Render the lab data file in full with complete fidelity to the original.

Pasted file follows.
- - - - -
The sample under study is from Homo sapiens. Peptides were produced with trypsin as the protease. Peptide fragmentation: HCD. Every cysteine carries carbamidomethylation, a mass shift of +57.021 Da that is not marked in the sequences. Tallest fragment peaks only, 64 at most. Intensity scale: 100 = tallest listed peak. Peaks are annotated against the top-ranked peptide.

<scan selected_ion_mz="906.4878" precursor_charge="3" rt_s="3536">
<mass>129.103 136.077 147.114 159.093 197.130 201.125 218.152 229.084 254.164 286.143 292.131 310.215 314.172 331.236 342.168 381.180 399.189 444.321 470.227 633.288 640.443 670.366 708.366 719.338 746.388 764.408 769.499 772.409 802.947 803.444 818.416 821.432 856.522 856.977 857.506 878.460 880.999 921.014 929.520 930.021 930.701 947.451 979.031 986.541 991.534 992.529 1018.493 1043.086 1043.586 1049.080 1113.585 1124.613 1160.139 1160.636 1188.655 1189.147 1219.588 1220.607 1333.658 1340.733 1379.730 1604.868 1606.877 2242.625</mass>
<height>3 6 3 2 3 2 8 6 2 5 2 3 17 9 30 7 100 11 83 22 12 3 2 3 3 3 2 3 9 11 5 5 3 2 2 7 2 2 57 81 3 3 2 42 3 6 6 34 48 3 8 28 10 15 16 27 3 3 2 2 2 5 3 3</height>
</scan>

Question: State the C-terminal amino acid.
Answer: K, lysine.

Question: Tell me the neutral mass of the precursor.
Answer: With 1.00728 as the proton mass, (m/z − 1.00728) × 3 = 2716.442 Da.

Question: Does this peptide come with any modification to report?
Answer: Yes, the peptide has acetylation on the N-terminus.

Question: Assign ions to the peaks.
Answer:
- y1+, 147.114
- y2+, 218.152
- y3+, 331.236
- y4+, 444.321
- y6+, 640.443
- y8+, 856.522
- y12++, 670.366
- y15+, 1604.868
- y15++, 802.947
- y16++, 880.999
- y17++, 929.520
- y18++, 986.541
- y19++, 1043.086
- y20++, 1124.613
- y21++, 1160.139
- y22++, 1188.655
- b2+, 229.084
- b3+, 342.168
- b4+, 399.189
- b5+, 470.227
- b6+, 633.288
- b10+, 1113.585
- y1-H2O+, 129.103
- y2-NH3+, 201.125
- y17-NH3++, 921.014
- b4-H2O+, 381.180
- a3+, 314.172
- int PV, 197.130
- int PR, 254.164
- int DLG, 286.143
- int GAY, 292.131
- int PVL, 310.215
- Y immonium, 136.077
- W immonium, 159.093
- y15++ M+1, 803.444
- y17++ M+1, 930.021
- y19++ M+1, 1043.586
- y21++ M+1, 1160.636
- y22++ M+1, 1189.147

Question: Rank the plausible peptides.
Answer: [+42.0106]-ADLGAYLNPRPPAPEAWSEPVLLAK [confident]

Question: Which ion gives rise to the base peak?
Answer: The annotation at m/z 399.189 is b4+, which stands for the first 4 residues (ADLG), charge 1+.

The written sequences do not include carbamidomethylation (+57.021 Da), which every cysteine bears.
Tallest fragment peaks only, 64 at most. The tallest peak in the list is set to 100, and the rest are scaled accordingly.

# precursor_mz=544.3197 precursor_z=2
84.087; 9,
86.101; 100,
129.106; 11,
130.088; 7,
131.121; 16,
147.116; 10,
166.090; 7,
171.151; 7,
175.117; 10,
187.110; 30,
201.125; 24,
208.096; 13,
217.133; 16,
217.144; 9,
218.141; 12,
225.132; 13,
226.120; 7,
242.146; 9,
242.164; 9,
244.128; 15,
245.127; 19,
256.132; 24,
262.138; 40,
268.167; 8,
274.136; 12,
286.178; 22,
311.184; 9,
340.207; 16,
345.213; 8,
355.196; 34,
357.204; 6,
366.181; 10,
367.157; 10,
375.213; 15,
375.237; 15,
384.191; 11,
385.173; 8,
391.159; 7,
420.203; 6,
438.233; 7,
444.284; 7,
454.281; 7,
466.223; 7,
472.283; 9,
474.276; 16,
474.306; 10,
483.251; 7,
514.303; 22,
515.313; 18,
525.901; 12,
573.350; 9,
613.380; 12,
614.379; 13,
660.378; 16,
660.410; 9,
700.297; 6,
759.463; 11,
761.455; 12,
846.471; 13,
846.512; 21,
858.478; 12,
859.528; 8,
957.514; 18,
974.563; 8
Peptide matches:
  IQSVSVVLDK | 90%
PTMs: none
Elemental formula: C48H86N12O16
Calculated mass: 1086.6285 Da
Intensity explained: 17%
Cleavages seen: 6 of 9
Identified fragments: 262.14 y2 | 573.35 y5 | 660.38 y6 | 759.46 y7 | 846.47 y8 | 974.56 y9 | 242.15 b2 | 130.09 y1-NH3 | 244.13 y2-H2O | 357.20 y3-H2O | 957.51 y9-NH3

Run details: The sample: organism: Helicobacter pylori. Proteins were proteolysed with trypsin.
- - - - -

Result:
The sample under study is from Homo sapiens. Peptides were produced with trypsin as the protease. Peptide fragmentation: HCD. Every cysteine carries carbamidomethylation, a mass shift of +57.021 Da that is not marked in the sequences. Tallest fragment peaks only, 64 at most. Intensity scale: 100 = tallest listed peak. Peaks are annotated against the top-ranked peptide.

<scan selected_ion_mz="906.4878" precursor_charge="3" rt_s="3536">
<mass>129.103 136.077 147.114 159.093 197.130 201.125 218.152 229.084 254.164 286.143 292.131 310.215 314.172 331.236 342.168 381.180 399.189 444.321 470.227 633.288 640.443 670.366 708.366 719.338 746.388 764.408 769.499 772.409 802.947 803.444 818.416 821.432 856.522 856.977 857.506 878.460 880.999 921.014 929.520 930.021 930.701 947.451 979.031 986.541 991.534 992.529 1018.493 1043.086 1043.586 1049.080 1113.585 1124.613 1160.139 1160.636 1188.655 1189.147 1219.588 1220.607 1333.658 1340.733 1379.730 1604.868 1606.877 2242.625</mass>
<height>3 6 3 2 3 2 8 6 2 5 2 3 17 9 30 7 100 11 83 22 12 3 2 3 3 3 2 3 9 11 5 5 3 2 2 7 2 2 57 81 3 3 2 42 3 6 6 34 48 3 8 28 10 15 16 27 3 3 2 2 2 5 3 3</height>
</scan>

Question: State the C-terminal amino acid.
Answer: K, lysine.

Question: Tell me the neutral mass of the precursor.
Answer: With 1.00728 as the proton mass, (m/z − 1.00728) × 3 = 2716.442 Da.

Question: Does this peptide come with any modification to report?
Answer: Yes, the peptide has acetylation on the N-terminus.

Question: Assign ions to the peaks.
Answer:
- y1+, 147.114
- y2+, 218.152
- y3+, 331.236
- y4+, 444.321
- y6+, 640.443
- y8+, 856.522
- y12++, 670.366
- y15+, 1604.868
- y15++, 802.947
- y16++, 880.999
- y17++, 929.520
- y18++, 986.541
- y19++, 1043.086
- y20++, 1124.613
- y21++, 1160.139
- y22++, 1188.655
- b2+, 229.084
- b3+, 342.168
- b4+, 399.189
- b5+, 470.227
- b6+, 633.288
- b10+, 1113.585
- y1-H2O+, 129.103
- y2-NH3+, 201.125
- y17-NH3++, 921.014
- b4-H2O+, 381.180
- a3+, 314.172
- int PV, 197.130
- int PR, 254.164
- int DLG, 286.143
- int GAY, 292.131
- int PVL, 310.215
- Y immonium, 136.077
- W immonium, 159.093
- y15++ M+1, 803.444
- y17++ M+1, 930.021
- y19++ M+1, 1043.586
- y21++ M+1, 1160.636
- y22++ M+1, 1189.147

Question: Rank the plausible peptides.
Answer: [+42.0106]-ADLGAYLNPRPPAPEAWSEPVLLAK [confident]

Question: Which ion gives rise to the base peak?
Answer: The annotation at m/z 399.189 is b4+, which stands for the first 4 residues (ADLG), charge 1+.

The written sequences do not include carbamidomethylation (+57.021 Da), which every cysteine bears.
Tallest fragment peaks only, 64 at most. The tallest peak in the list is set to 100, and the rest are scaled accordingly.

# precursor_mz=544.3197 precursor_z=2
84.087; 9,
86.101; 100,
129.106; 11,
130.088; 7,
131.121; 16,
147.116; 10,
166.090; 7,
171.151; 7,
175.117; 10,
187.110; 30,
201.125; 24,
208.096; 13,
217.133; 16,
217.144; 9,
218.141; 12,
225.132; 13,
226.120; 7,
242.146; 9,
242.164; 9,
244.128; 15,
245.127; 19,
256.132; 24,
262.138; 40,
268.167; 8,
274.136; 12,
286.178; 22,
311.184; 9,
340.207; 16,
345.213; 8,
355.196; 34,
357.204; 6,
366.181; 10,
367.157; 10,
375.213; 15,
375.237; 15,
384.191; 11,
385.173; 8,
391.159; 7,
420.203; 6,
438.233; 7,
444.284; 7,
454.281; 7,
466.223; 7,
472.283; 9,
474.276; 16,
474.306; 10,
483.251; 7,
514.303; 22,
515.313; 18,
525.901; 12,
573.350; 9,
613.380; 12,
614.379; 13,
660.378; 16,
660.410; 9,
700.297; 6,
759.463; 11,
761.455; 12,
846.471; 13,
846.512; 21,
858.478; 12,
859.528; 8,
957.514; 18,
974.563; 8
Peptide matches:
  IQSVSVVLDK | 90%
PTMs: none
Elemental formula: C48H86N12O16
Calculated mass: 1086.6285 Da
Intensity explained: 17%
Cleavages seen: 6 of 9
Identified fragments: 262.14 y2 | 573.35 y5 | 660.38 y6 | 759.46 y7 | 846.47 y8 | 974.56 y9 | 242.15 b2 | 130.09 y1-NH3 | 244.13 y2-H2O | 357.20 y3-H2O | 957.51 y9-NH3

Run details: The sample: organism: Helicobacter pylori. Proteins were proteolysed with trypsin.